Ring of Steel
Penguin Books, London, 2014
This book deals with the German and Austro-Hungarian side of WWI events. It is in English, thankfully, as most books dealing with this aspect of WWI are in German.
Alex Watson is the rather youthful Professor of History at Goldsmiths College in London. He is an excellent speaker and his writing follows that vein. His style is very readable and rather reminiscent of a journalist’s prose. This makes the book very easy to digest. It has nominally almost 800 pages, but in fact some 220 pages are references, so the actual text is 560 pages. However, it is, as I have said, easy reading. He uses maps, tables and photos to bring the text to life, as it were, which is not always the case with historical books.
The “ring of steel” of the title refers to the perceived encirclement of Germany, and of Austro-Hungary, by Russia to the East, France and Britain to the West and, eventually Italy to the South. The inclusion of analysis of the Austro-Hungarian position gives a more complete picture of the wartime events. Indeed, Austro-Hungary played a more important role than it is often given credit for. This ranges from being in many ways the cause of the war to the major battles in the East, notably the sieges at Przemsyl and the winter war in the Carpathians in 1914/15. The Russian threat to Germany and to the Austro-Hungarian Empire was in many ways diminished by these events, but at the cost of dragging Germany into more of the war in the East.
The entry of Britain is described as radicalising the war, by the use of economic means and turning it from being a purely military affair into a grinding attritional contest that assailed whole communities and turned civilians into targets. The British naval blockade is often overlooked by British historians, but not here. The effects of the blockade were felt not only by the German civilians but more so by the beleaguered Austrians who had also lost much of the agricultural area of Galicia to the Russians. Starvation of Belgian and French civilians was alleviated by a US relief programme devised by Herbert Hoover, who was later US president.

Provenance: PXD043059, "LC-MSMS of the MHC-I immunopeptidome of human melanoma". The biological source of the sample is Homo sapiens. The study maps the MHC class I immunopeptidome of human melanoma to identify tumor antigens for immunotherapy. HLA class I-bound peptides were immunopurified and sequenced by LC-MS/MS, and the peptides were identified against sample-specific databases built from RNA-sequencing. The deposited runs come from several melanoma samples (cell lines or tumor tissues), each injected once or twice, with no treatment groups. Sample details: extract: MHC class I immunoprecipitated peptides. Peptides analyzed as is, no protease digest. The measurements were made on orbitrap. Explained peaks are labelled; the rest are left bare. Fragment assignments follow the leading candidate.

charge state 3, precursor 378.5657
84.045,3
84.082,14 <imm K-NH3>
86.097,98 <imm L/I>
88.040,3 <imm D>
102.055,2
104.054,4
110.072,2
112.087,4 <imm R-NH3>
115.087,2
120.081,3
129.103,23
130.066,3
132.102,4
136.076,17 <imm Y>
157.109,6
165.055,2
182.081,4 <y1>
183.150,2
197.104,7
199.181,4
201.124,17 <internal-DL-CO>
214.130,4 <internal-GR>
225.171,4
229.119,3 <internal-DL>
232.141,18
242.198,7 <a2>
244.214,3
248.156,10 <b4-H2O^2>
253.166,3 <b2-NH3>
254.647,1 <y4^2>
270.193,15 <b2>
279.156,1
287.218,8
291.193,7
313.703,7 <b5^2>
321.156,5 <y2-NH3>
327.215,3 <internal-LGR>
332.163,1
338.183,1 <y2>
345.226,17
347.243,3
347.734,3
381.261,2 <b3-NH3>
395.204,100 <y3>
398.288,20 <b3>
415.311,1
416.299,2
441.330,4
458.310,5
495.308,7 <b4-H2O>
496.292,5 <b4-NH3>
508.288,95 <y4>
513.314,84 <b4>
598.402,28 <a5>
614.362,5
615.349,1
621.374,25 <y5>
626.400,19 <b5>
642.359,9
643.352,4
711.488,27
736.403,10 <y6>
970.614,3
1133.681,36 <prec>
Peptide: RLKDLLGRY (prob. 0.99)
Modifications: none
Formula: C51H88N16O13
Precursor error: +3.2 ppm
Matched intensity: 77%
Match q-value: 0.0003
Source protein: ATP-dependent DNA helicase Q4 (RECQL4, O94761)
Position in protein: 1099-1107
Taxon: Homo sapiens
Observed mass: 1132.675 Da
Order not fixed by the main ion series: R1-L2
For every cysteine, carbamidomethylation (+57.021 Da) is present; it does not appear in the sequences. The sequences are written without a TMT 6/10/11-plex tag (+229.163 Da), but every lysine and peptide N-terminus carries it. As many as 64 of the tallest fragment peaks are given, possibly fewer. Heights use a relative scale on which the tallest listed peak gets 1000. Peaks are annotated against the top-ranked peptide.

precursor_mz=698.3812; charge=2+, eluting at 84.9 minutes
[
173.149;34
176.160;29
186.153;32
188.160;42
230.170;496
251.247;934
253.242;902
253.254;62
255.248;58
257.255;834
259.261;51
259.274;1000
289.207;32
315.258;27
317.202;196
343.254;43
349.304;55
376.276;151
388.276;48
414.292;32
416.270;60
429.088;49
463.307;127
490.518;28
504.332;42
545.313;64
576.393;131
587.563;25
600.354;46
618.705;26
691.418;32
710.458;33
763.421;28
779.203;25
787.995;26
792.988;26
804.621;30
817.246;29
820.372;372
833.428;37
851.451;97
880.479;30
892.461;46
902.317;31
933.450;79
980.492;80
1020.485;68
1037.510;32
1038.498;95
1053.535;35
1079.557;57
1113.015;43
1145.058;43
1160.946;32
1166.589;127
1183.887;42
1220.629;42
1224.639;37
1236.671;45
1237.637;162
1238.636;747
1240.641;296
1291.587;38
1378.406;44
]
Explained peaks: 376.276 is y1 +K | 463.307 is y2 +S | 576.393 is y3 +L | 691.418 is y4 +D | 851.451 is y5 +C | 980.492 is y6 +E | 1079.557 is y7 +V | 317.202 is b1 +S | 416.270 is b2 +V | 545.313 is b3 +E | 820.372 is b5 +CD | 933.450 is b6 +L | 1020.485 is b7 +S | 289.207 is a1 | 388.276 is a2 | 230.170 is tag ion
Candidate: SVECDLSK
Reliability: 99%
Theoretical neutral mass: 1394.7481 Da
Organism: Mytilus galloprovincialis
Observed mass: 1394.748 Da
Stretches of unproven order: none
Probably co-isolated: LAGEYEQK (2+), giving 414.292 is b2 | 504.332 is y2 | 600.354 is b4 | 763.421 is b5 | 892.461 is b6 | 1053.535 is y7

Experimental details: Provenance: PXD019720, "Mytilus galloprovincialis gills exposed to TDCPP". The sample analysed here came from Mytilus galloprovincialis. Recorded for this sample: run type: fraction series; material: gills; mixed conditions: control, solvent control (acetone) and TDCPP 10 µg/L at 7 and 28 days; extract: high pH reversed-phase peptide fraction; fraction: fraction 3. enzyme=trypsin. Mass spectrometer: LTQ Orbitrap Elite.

The Germans compared the British naval blockade to the British imperial regime causing the potato famine in Ireland, with about 1 million deaths, which the author points out was closer in time to WWI than WWI is to us today. The author even mentions the sinking on 10th October 1918 of the RMS Leinster, off Dublin, an event key to Woodrow Wilson’s hardened response to German approaches for an armistice (even if the more accurate death toll of 565 was not known when the book was published). This is an event often ignored by British historians.
Attacks on the civilian population are dealt with. Often books on WWI agonise over the attacks on Belgian and French civilians in August and September 1914, but here the author also describes the massacre of civilians in East Prussia by the invading Russians in 1914. However, by far the worst of these massacres was by the Austro-Hungarian army of its own citizens – the Ruthenes in Galicia of whom 25,000 to 30,000 were massacred in 1914-15, for largely imaginary acts of treason. The Jewish populations suffered also, though often at the hands of their fellow citizens. Pogroms against the Jews continued in the “new” countries such as Poland, and also Russia, well into the 1930s.
The author shows up various WWI myths, and uses tongue in cheek terminology for some of the odder aspects of the war. So, the American plan to string mines across the North Sea from Scotland to Norway to stop German submarines is described as megalomanic, quite justifiably. Ludendorff, the de facto German strategist after late 1916, is described by his nominal title of First Quartermaster General. So, the quartermaster is in charge of the army!